Thursday, January 15, 2009

Hey, check out this painting I made. Wanna do it?

Clearly not the result or cause of frequent sexcapades.

It's a well known fact that art students are easy. If you put a bunch of outcasts and misfits together in a safe and nurturing yet challenging environment that encourages self-expression and exploration combined with 24hr access to darkrooms, sculpture studios and something we used to call "the spray room" - what else could happen? There have been past surveys that have declared art students to be the most amorous in the college set. An Australian study came out late last year claiming that female art students are the most likely to get it on while science nerds adhere to the stereotype despite the moon bounce scene in Revenge of the Nerds.

While I always thought the promiscuity of art students was just a byproduct of the sometimes tumultuous creative process, a new book by New Zealand philosopher Denis Dutton claims that's the whole reason we were at school in the first place. Humans have been making art, in every society for thousands and thousands of years, and one of their main motivations all this time has been to get some. And we all thought it was a good attempt at making one's life look really cool and interesting.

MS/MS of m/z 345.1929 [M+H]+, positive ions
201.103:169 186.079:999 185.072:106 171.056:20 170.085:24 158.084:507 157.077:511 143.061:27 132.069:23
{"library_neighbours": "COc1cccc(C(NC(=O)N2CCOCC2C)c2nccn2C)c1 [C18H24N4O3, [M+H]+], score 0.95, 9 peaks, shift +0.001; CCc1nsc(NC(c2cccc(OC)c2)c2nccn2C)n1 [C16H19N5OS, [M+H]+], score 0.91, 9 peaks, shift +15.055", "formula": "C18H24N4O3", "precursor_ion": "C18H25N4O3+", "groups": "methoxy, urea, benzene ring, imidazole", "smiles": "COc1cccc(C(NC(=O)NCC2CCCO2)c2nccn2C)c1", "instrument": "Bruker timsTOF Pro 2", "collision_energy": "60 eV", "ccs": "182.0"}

Dutton's The Art Instinct, according to the review I read in the Washington Post of all places, claims that humans have been making art, a completely useless thing in general, to return in a sense to the picaresque homeland of our cave-man forefathers and to attract a mate. According to Dutton, the ability to appreciate beauty is one of our most primitive functions and the basic reason why the layman struggles so violently against many works from a post-Duchampian vein. We're not supposed to "like" Twombly or De Kooning or any of those "my kid could draw that" dudes. So, it's cool, everyone is off the hook. Art should not be work or about learning or expanding or challenging your own set of aesthetics - it should be about fucking. And what sexes America up more than Thomas Kinkade?

Ah, the lands of my kinfolk. "Painter of Light" indeedy.